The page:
I'd like to thank the group of bloggers here for the invite to participate. I've decided to make my first post a cross-post from MyDD that I posted just today, about not just my own personal political journey, but my grandmother's, in this primary.
I've been paying alot of attention to the recent "PUMAs" that have rejoined us here at MyDD, and a question has continued to cross my mind about what it will take to get these people to embrace Senator Obama. I never really understood why someone would want to vote for John McCain. But I do have someone we might consider a supposed "prototypical" deadender in my family. But before we go into, that, I'd like you to meet us:
My grandmother is now 79, although she looks younger and acts younger as well. She grew up in Arkansas, born before segregation was ended and less than a decade after women were given the right to vote on a federal level.
My grandmother has always been a wonderful person, full of kindness and warmth to those that are less fortunate, and working her entire life at General Motors, raising my wonderful mother, who passed away in August of last year, and playing a key role in my life growing up, raising me with my mother because of the lack of my father being in my life. One of the most wonderful things she ever did was accept and embrace my homosexuality; with her social and religious upbringing, I was SHOCKED that it came to her so easily, but I think it was more proof of the amount of love she has for her grandchildren and especially me.
At the beginning of this primary season, we didn't talk about politics much. She knew I supported Hillary and she has always voted for a Democrat; never for a Republican. She favored Hillary; but we never spoke much about Senator Obama; I was always hesitant to bring him up. When I was 13 (before I came out of the closet), I had decided to take one of my best friends, Crystal, to my school's homecoming dance. My grandmother, unfortunately, was not warm to the idea, because Crystal was African-American. She never really went far beyond that in an explanation; but I chalked up her misgivings to her upbringing, and even though I talked to her about things; I could never really force the issue. I knew that she was an amazing person; and intutively, growing up in the background she did, it would take more than a lifetime to turn around the societal norms that she had implanted in her head; however, she had always proven to be a very open minded person; she certainly never disrespected other races or people, and got along with coworkers and was kind to everyone she ran across.
But this incident was 8 years ago. I always wondered, if Senator Obama won, how would she react? I got to find out the other day. We talked about how Hillary had dropped out of the race, and I learned two things from that conversation. First, that she was heartbroken over the fact that she probably would never get to vote for a female President; but second, how hopeful Senator Obama's candidacy made her, now that he was the nominee.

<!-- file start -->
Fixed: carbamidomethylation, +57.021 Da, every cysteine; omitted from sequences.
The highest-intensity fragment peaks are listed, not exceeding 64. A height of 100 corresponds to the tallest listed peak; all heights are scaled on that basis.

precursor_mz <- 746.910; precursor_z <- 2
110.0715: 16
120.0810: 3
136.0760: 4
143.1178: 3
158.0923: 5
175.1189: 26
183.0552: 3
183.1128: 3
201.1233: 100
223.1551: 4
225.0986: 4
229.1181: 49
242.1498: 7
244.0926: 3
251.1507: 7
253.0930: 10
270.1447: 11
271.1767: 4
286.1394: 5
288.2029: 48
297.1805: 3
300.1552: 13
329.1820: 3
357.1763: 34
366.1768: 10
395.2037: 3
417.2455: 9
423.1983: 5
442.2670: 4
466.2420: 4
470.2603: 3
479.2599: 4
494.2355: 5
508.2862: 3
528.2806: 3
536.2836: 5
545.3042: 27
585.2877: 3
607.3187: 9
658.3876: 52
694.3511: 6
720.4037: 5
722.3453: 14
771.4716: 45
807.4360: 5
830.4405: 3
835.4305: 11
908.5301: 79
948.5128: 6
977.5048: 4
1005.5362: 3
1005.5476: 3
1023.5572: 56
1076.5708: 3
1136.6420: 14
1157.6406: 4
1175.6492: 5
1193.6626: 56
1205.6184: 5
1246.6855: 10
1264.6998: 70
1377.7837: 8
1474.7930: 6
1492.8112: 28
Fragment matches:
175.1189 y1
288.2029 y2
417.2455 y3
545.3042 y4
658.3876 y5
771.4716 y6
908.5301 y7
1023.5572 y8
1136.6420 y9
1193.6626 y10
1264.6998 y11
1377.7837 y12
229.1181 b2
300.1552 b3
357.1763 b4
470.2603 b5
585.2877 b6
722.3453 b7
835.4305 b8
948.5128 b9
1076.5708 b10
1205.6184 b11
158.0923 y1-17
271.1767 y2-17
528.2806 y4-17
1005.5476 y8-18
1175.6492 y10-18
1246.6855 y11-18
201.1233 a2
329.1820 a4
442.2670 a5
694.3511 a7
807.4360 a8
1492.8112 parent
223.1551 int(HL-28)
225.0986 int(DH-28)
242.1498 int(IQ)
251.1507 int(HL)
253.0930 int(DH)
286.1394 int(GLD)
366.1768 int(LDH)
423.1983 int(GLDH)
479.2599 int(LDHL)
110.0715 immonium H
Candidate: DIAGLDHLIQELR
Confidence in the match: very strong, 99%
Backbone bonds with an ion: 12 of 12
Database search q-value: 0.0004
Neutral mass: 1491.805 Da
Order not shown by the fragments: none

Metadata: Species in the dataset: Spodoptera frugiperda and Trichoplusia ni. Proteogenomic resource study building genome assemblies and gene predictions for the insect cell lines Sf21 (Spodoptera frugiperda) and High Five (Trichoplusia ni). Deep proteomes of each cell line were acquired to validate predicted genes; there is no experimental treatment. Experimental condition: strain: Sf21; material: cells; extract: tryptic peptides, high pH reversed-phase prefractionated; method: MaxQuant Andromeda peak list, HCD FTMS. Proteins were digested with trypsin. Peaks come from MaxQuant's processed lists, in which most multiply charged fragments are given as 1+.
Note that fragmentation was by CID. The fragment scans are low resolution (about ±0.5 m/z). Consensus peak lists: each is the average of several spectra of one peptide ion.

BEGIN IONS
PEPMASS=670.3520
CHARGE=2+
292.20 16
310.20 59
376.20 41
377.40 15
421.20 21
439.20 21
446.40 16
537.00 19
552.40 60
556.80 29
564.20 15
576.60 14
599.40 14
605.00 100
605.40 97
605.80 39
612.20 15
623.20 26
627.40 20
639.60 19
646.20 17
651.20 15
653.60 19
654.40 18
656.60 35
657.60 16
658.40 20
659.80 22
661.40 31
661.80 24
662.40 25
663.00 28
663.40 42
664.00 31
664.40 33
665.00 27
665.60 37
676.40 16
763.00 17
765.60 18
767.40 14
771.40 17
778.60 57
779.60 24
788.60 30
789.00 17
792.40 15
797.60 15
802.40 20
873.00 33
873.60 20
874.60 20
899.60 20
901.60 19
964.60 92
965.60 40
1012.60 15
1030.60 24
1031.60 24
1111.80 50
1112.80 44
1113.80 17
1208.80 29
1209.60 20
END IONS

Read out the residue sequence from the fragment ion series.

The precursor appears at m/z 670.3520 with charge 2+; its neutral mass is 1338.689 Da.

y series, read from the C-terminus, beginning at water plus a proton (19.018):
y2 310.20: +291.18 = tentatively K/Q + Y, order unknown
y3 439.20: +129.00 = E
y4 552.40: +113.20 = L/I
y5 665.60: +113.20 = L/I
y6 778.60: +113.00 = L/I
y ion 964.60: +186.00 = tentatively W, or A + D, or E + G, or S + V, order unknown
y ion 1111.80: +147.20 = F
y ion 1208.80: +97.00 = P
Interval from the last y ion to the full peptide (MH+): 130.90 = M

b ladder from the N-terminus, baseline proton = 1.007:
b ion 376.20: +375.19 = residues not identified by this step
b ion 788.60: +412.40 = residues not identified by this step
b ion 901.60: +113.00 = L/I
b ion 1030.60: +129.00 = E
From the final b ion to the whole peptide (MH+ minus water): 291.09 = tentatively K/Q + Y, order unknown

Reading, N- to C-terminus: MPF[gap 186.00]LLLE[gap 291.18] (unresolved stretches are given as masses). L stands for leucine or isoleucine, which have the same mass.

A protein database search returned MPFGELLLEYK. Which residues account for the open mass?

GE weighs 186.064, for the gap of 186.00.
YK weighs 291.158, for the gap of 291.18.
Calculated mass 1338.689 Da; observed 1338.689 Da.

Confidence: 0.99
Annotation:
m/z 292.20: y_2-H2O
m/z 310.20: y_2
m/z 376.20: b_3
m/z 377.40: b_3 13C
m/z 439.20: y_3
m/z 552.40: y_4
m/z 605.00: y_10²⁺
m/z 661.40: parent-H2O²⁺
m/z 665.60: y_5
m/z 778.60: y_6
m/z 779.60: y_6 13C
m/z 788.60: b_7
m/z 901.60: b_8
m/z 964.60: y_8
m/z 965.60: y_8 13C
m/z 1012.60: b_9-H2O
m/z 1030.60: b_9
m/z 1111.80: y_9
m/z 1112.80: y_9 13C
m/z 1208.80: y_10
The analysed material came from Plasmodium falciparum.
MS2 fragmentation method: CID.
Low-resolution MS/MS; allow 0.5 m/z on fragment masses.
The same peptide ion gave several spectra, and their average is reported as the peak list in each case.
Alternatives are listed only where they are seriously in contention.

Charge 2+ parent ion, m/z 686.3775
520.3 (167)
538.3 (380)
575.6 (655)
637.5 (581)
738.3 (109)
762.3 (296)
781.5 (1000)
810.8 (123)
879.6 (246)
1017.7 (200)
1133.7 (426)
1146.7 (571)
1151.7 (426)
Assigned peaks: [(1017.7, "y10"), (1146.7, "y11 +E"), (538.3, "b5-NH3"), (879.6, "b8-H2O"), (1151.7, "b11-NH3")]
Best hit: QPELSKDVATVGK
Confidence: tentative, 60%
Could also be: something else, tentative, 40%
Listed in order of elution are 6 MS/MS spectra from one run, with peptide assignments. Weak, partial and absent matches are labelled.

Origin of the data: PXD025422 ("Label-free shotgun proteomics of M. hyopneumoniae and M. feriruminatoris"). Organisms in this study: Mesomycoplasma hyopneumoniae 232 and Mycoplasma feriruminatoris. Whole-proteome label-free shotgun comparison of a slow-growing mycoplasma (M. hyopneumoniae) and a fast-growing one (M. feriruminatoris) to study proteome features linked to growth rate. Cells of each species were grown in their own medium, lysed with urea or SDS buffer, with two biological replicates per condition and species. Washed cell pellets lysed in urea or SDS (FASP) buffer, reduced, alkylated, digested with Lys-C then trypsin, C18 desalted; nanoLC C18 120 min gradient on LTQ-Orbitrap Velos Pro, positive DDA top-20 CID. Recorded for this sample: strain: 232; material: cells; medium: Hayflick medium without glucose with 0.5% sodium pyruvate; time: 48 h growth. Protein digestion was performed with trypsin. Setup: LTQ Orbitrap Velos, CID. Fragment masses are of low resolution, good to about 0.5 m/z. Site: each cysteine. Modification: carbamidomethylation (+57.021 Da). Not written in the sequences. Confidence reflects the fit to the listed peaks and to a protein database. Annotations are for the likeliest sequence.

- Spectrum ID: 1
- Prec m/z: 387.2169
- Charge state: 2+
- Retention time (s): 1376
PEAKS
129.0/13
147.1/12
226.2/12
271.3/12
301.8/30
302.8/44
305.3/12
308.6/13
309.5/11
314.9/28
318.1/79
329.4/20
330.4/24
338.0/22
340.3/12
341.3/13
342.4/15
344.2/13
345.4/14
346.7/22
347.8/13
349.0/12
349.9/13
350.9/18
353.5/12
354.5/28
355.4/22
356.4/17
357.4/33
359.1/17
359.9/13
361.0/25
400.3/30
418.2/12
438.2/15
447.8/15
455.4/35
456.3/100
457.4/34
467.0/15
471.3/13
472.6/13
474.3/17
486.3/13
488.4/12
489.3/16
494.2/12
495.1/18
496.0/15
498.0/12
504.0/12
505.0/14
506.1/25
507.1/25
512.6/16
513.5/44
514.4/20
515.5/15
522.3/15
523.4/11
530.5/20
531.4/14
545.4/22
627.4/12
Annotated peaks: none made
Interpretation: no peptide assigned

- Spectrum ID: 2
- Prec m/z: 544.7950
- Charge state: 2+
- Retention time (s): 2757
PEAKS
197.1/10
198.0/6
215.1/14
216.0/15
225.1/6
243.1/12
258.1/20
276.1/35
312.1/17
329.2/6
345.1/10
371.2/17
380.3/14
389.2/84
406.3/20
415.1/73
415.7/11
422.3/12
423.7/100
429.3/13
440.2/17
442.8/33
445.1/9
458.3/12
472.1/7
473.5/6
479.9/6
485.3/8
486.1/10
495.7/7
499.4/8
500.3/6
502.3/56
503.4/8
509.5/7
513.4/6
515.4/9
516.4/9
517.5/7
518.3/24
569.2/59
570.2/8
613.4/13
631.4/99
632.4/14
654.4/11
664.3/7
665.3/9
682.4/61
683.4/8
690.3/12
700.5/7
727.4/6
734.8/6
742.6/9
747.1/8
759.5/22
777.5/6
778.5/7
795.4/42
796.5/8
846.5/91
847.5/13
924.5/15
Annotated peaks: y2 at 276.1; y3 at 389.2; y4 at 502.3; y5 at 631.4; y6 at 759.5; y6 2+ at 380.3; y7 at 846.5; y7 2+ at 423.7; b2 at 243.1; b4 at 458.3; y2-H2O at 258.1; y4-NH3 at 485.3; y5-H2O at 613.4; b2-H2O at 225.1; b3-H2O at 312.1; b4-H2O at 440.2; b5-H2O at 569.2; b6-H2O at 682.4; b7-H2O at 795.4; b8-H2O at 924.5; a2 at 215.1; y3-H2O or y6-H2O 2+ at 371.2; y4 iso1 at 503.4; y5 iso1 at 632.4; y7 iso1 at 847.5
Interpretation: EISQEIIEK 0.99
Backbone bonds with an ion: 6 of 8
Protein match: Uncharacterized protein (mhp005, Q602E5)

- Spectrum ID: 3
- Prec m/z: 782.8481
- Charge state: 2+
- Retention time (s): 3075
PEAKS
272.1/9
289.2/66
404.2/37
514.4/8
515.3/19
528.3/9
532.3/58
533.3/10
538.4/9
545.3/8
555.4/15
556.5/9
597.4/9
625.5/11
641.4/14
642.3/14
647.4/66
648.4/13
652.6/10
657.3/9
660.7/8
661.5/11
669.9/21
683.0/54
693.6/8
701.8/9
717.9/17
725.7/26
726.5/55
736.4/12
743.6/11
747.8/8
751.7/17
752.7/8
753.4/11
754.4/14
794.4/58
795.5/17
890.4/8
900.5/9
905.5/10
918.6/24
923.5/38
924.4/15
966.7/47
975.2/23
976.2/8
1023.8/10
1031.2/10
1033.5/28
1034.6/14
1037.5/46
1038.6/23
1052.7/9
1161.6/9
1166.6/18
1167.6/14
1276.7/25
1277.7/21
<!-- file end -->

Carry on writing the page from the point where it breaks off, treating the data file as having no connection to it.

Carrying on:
She marveled to me that she could have never dreamt of having to pick between a woman and an African American for her ballot; but how hopeful that made her for the future of this nation. She told me that she's voting for Senator Obama in November not just because he's right on policy but because he gives her hope that maybe, one day, I could run for the Presidency too. We could never dream of a GLBT President right now...but if Barack and Hillary can do what they did, who's to say that someone in my community can't?
In a way, I think the experience of this primary has opened her eyes to the hopes and dreams of many minorities across this country, and many civil rights activists, that OUR TIME HAS COME. She could have rejected the hope and complained about the process, and held out and chosen not to support anyone...but she saw the hope that he provided to millions, and the hope that he provides to her, just like the hope that Hillary provided to her.
She chose to reject the negativity of this primary; and despite whatever tensions may have existed for her during her upbringing, has embraced Barack's message of hope and change. In many ways, one of the reasons why I support Senator Obama is that I believe we can do better--and he, just like Hillary, is one way we can start doing that.
Listen, PUMAs, I know how hard this must be. But if my grandmother can embrace the inspiration that Hillary provided and now Barack provides; why can't you? I hope--like her--that you see what we can do this November--how Barack being President would give hope not just to African Americans, but women, Latinos, Asians, Native Americans, GLBT Americans and everyone across the spectrum, how his win could provide us the idea that WE CAN do what we dream of.